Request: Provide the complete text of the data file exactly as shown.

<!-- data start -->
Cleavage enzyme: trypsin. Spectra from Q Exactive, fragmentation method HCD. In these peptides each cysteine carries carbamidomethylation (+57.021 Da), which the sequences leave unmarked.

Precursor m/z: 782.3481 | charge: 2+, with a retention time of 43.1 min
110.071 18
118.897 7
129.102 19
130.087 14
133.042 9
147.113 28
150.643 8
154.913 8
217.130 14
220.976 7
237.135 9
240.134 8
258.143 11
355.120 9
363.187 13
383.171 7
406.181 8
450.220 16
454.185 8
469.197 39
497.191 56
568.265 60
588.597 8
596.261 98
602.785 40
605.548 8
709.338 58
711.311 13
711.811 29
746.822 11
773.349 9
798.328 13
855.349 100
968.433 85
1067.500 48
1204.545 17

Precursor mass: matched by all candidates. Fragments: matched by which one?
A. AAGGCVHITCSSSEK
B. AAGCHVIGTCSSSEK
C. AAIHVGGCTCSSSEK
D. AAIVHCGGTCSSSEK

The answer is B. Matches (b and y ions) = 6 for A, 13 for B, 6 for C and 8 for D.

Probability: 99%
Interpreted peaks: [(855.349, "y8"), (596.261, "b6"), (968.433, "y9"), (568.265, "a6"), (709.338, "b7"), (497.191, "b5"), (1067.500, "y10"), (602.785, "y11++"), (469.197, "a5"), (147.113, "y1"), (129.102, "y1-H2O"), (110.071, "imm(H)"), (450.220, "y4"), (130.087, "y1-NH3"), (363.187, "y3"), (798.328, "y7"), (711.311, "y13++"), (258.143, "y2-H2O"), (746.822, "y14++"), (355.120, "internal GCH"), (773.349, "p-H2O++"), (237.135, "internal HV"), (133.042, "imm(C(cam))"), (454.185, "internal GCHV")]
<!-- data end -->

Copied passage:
Cleavage enzyme: trypsin. Spectra from Q Exactive, fragmentation method HCD. In these peptides each cysteine carries carbamidomethylation (+57.021 Da), which the sequences leave unmarked.

Precursor m/z: 782.3481 | charge: 2+, with a retention time of 43.1 min
110.071 18
118.897 7
129.102 19
130.087 14
133.042 9
147.113 28
150.643 8
154.913 8
217.130 14
220.976 7
237.135 9
240.134 8
258.143 11
355.120 9
363.187 13
383.171 7
406.181 8
450.220 16
454.185 8
469.197 39
497.191 56
568.265 60
588.597 8
596.261 98
602.785 40
605.548 8
709.338 58
711.311 13
711.811 29
746.822 11
773.349 9
798.328 13
855.349 100
968.433 85
1067.500 48
1204.545 17

Precursor mass: matched by all candidates. Fragments: matched by which one?
A. AAGGCVHITCSSSEK
B. AAGCHVIGTCSSSEK
C. AAIHVGGCTCSSSEK
D. AAIVHCGGTCSSSEK

The answer is B. Matches (b and y ions) = 6 for A, 13 for B, 6 for C and 8 for D.

Probability: 99%
Interpreted peaks: [(855.349, "y8"), (596.261, "b6"), (968.433, "y9"), (568.265, "a6"), (709.338, "b7"), (497.191, "b5"), (1067.500, "y10"), (602.785, "y11++"), (469.197, "a5"), (147.113, "y1"), (129.102, "y1-H2O"), (110.071, "imm(H)"), (450.220, "y4"), (130.087, "y1-NH3"), (363.187, "y3"), (798.328, "y7"), (711.311, "y13++"), (258.143, "y2-H2O"), (746.822, "y14++"), (355.120, "internal GCH"), (773.349, "p-H2O++"), (237.135, "internal HV"), (133.042, "imm(C(cam))"), (454.185, "internal GCHV")]